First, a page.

In the same skillet over medium heat, add a few drizzles of oil and the ground meat, break up with the back of a spoon.  Season with ¼ teaspoon salt and 1/8 teaspoon fresh cracked pepper, mix together and continue to crumble meat as it cooks. When meat is done (no longer pink in the center), add the minced garlic and cook for 30 seconds.  Add the grated ginger, cilantro and lime zest, stir well and mix in the onion carrot mixture, stir together until well combined and keep hot.

Family Style Platter – Assemble the Lettuce Wraps:
Using a large plate or medium platter, arrange the wonton lettuce wrap ingredients for serving.  To assemble a lettuce wrap, add some filling to the middle of the lettuce leaf, drizzle some soy dipping sauce, add a few cilantro leaves and top with wonton strips.  Finish with a bit more of the soy dipping sauce.  Fold the lettuce leaves down and over each other, and eat with your hands.

A recent summer sunset from our front deck!

Jack Daniels & the Other White Meat

We absolutely love the simplicity of this recipe for Pork Tenderloin with Mustard Sauce.  With just three ingredients, the marinade for the tenderloin has big flavors of bourbon and soy sauce with some sugar for good measure; they all get happy together and soak overnight.  The unusual flavor combination is delectable, and the outside of the tenderloin gets a sweet, crispy crust when grilled.  The meat stays tender and juicy, and has subtle flavors from the marinade.  When you pair it with the creamy mustard sauce, which only takes about ten minutes to make, it’s an unforgettable dinner.  Our friend Chris shared the recipe with us a long time ago, and it’s still a favorite go-to, especially for company.  I give her credit for this recipe but it is adapted from the California Heritage Cookbook from the Junior League of Pasadena (1976).

There is also a funny story about the mustard sauce.  A long while ago I was hospitalized due to some complications (no, that’s not the funny part).  David was ragged from the stress, Mom had flown out to help and they were back at the house making this for dinner.  He knew the marinade recipe by heart and had just pulled the tenderloin off the grill when they both realized the mustard sauce wasn’t made yet.  In a panic, he called the phone in my hospital room to ask where the recipe was.  Despite my morphine stupor, I somehow knew – with clarity – exactly where to find the scribbled recipe.  It’s all about the food for me! 

Now back to the mustard sauce ingredients – it is full of delicious flavors but isn’t tart as the name might suggest; the cream that is added at the end rounds out any tartness.  The flavors are rich and bright from dry mustard, stone ground mustard, sugar, salt, rice wine vinegar, egg yolks and half & half.   The directions call for a double boiler to cook the sauce but I don’t have one.  I use two of my sauce pans, one large and one smaller that sits just on top (see picture); the trick is to make sure the water doesn’t touch the bottom of the top pan, for an indirect and gentle heat source.  As for the side dish, I’ll either make some jasmine rice or roasted vegetables (cauliflower – as shown in main picture – or potatoes, or carrots).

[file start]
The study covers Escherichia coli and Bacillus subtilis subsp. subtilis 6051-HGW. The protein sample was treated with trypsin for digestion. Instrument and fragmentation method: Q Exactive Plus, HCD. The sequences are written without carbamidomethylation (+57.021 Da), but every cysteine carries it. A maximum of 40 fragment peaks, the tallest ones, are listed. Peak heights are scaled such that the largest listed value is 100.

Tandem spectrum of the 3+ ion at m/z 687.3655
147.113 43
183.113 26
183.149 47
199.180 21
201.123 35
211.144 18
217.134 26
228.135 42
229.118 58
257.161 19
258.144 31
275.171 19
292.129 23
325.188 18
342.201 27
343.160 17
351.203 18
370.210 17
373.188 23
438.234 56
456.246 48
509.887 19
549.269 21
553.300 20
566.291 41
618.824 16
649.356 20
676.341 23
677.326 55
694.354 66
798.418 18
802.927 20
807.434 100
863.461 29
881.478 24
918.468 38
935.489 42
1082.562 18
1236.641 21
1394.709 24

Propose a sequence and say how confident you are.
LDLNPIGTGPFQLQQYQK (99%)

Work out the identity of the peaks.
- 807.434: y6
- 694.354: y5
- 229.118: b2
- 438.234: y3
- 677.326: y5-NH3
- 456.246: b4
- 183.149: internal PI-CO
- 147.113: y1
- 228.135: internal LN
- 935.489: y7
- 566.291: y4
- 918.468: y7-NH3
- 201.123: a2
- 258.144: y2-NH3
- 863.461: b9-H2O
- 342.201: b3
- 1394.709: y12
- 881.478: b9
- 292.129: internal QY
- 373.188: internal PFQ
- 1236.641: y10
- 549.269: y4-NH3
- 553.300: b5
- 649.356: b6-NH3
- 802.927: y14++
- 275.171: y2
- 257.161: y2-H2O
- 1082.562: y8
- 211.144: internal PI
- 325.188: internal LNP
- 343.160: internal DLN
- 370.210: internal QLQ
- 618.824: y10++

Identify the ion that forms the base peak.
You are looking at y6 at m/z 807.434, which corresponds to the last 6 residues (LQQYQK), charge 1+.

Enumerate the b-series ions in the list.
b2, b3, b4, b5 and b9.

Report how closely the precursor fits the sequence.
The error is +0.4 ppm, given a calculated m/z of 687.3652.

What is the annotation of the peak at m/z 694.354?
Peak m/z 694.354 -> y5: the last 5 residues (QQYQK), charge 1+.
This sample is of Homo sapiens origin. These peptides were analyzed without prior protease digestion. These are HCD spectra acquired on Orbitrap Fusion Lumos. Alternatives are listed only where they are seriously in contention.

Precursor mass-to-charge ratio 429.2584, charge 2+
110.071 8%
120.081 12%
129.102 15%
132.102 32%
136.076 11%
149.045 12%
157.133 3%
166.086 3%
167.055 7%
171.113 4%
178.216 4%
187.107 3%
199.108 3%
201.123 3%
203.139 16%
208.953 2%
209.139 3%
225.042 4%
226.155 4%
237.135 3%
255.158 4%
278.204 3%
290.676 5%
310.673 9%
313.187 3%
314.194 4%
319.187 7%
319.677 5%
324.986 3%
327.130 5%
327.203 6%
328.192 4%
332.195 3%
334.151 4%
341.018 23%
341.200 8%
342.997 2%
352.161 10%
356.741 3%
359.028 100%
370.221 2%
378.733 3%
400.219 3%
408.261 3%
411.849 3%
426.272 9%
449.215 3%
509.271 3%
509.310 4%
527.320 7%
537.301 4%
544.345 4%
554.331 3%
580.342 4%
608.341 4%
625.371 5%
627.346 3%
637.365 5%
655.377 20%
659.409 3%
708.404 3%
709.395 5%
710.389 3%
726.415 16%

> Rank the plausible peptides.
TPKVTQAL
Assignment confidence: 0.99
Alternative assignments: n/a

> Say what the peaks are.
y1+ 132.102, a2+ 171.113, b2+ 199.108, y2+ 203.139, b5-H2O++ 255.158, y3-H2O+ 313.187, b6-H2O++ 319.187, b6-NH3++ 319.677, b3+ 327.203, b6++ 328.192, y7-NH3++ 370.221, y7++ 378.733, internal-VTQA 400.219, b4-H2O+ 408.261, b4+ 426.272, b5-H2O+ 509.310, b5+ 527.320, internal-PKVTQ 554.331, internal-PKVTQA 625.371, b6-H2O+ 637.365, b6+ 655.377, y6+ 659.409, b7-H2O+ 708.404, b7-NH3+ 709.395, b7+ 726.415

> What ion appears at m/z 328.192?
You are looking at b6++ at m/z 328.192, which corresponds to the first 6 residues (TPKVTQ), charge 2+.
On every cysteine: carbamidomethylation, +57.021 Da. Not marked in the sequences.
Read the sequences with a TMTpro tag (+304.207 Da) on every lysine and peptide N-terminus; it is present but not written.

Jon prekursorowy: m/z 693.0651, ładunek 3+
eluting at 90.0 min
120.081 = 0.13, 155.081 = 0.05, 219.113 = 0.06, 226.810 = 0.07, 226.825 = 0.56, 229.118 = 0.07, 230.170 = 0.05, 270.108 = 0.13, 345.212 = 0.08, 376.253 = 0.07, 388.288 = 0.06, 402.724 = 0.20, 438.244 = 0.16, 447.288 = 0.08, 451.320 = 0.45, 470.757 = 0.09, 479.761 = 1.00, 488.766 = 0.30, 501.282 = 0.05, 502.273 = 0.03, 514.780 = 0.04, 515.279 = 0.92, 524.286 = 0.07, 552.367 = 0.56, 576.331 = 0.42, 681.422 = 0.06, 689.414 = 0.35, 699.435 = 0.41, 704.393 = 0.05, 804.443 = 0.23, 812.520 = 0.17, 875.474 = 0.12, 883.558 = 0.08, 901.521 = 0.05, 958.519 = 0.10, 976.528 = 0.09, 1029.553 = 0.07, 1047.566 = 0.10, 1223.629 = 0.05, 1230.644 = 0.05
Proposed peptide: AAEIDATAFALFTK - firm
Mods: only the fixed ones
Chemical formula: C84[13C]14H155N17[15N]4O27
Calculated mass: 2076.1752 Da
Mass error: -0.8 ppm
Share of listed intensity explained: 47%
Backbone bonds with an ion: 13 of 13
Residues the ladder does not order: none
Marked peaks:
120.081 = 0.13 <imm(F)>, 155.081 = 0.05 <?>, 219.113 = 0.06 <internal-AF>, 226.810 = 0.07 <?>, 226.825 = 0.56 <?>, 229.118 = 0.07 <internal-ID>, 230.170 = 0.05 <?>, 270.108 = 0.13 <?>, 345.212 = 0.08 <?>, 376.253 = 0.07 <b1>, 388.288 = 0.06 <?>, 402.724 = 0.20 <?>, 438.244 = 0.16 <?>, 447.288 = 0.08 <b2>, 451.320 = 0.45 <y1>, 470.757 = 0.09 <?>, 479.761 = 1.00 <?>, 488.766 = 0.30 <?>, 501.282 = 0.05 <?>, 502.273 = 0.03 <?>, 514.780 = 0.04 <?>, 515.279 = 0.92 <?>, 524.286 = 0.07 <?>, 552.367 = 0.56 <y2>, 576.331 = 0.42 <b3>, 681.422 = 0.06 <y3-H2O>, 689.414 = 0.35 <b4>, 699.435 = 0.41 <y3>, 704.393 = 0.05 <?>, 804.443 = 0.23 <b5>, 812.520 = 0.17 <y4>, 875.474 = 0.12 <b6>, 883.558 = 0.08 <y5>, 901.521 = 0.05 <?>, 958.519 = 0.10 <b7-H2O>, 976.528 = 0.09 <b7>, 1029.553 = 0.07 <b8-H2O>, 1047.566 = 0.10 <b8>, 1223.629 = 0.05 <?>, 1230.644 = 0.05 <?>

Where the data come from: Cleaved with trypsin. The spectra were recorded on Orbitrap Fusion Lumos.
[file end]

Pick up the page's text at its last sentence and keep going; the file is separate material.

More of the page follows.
This is one of our top five favorite recipes and I am happy to share it with you.  May you enjoy it as much as we have!

Eat well and share the love!

Pork Tenderloin with Mustard Sauce
Recipe: Melissa Schenker/Foodie for Two
Adapted from: California Heritage Cookbook from the Pasadena Junior League (1976)
Serves two foodies

Ingredients:
Marinade for Pork Tenderloin
½ cup bourbon/whiskey (I use Jack Daniels)
½ cup soy sauce (low-salt)
3 tablespoons sugar
1 pork tenderloin, 3/4 to 1 pound weight
Mustard Sauce (makes about 1 cup)
1½ teaspoons dry mustard
2 tablespoons stone ground mustard
1 tablespoon sugar
¼ teaspoon salt
1 tablespoon rice wine vinegar
2 egg yolks, lightly beaten
½ cup half & half

Directions:
Marinade & Pork Tenderloin:
Add the bourbon, soy sauce and sugar to a large ziploc bag and mix together; gently squeeze bag until most of the sugar is dissolved.  Add the tenderloin, turn bag over a few times to coat meat completely and place bag on a plate in case it leaks.  Refrigerate overnight (or a minimum of 8 hours), turning bag over a few times.

Mustard Sauce:
In a double boiler pan, add a few inches of water to the bottom pan, cover with the top sauce pan and heat to a light rolling boil over medium heat.  Add all the ingredients, except the half & half, to the top sauce pan and cook, whisking constantly, until thick – about 3 minutes.  Slowly add the half & half and continue whisking until sauce thickens, about 5 or 6 minutes.  Transfer to a glass bowl and refrigerate until needed; sauce can be refrigerated for up to 3 days, stored in a sealed container.  Serve at room temperature.

Cook:
Barbecue the tenderloin on medium-low heat for 30 to 40 minutes until no longer pink in the center (finished internal temp of 160 degrees F). Drizzle marinade over tenderloin while cooking; do not re-use marinade with cooked pork. 

When tenderloin is done, transfer to a cutting board, cover with aluminum foil and let rest for five minutes.  

To serve, slice pork into ½” slices, arrange on a platter and serve mustard sauce on the side.

  • Don’t have a double boiler pan?  Just use two of your saucepans.  Select a large and medium sauce pan, making sure the top pan sits just inside the rim of bottom pan.